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AUSTRIA, UPPER—AUSTRIA–HUNGARY

was German, 4.66% was Czech, and the remainder was composed of Poles, Slovaks, Ruthenians, Croatians and Italians. According to religion 92.47% of the inhabitants were Roman Catholics; 5.07% were Jews; 2.11% were Protestants and the remainder belonged to the Greek church. In the matter of education, Lower Austria is one of the most advanced provinces of Austria, and 99.8% of the children of school-going age attended school regularly in 1900. The local diet is composed of 78 members, of which the archbishop of Vienna, the bishop of St Pölten and the rector of the Vienna University are members ex officio. Lower Austria sends 64 members to the Imperial Reichsrat at Vienna. For administrative purposes, the province is divided into 22 districts and three towns with autonomous municipalities: Vienna (1,662,269), the capital (since 1905 including Floridsdorf, 36,599), Wiener-Neustadt (28,438) and Waidhofen on the Ybbs (4447). Other principal towns are: Baden (12,447), Bruck on the Leitha (5134), Schwechat (8241), Korneuburg (8298), Stokerau (10,213), Krems (12,657), Mödling (15,304), Reichenau (7457), Neunkirchen (10,831), St Pölten (14,510) and Klosterneuburg (11,595).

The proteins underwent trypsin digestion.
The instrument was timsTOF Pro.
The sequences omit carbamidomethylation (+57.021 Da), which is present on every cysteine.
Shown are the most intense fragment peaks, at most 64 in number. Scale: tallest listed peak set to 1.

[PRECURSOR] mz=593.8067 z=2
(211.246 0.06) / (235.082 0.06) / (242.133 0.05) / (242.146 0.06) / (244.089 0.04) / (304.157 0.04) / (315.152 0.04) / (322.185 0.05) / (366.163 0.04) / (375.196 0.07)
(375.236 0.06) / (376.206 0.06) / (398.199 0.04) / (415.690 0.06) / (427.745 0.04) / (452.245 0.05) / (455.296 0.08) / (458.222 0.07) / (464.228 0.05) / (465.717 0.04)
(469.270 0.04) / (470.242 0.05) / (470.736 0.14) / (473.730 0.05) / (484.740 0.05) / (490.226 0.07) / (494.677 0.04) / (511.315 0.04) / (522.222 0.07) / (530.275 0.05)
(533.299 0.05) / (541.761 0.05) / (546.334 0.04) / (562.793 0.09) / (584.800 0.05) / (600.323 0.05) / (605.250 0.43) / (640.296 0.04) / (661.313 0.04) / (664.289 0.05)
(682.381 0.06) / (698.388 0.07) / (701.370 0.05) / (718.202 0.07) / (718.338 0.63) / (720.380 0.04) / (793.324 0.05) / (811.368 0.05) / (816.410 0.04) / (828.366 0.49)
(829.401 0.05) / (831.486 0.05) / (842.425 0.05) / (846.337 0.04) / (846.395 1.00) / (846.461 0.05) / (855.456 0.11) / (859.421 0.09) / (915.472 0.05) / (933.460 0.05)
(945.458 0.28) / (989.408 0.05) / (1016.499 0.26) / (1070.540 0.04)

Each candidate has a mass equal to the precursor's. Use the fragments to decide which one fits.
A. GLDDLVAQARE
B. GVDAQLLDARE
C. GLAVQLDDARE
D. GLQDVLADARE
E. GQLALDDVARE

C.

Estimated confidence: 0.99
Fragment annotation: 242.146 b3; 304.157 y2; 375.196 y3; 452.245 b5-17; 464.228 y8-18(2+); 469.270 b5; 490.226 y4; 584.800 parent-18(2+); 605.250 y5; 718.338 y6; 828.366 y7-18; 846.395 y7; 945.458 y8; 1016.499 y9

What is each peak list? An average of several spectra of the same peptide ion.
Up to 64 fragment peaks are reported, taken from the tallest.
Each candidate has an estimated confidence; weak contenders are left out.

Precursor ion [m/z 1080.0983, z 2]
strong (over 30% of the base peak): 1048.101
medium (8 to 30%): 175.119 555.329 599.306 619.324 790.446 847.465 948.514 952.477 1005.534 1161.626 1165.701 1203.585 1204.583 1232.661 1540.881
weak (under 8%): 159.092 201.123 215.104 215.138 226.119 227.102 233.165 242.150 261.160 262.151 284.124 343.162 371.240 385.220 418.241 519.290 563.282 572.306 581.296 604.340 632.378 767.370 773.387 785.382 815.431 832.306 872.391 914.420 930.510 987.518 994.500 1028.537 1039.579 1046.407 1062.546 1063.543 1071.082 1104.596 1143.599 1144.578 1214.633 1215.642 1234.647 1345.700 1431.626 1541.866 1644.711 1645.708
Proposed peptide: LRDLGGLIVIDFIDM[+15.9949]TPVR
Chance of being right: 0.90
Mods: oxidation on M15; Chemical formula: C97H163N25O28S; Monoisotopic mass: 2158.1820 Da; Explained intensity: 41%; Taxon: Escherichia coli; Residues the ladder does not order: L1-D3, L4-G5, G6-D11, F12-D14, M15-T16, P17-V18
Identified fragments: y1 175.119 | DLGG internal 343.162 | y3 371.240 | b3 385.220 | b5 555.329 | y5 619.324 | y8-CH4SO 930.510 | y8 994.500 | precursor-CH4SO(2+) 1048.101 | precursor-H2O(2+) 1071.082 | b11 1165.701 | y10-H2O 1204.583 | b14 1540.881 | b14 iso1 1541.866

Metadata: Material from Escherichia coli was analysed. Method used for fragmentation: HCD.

The original archduchy, which included Upper Austria, is the nucleus of the Austrian empire, and the oldest possession of the house of Habsburg in its present dominions.

See F. Umlauft, Das Erzherzogtum Österreich unter der Enns, vol. i. of the collection Die Länder Österreich-Ungarns in Wort und Bild (Vienna, 1881-1889, 15 vols.); Die österreichisch-ungarische Monarchie in Wort und Bild, vol. 4. (Vienna. 1886-1902, 24 vols.); M. Vansca, Gesch. Nieder- u. Ober-Österreichs (in Heeren's Staatengesch., Gotha, 1905).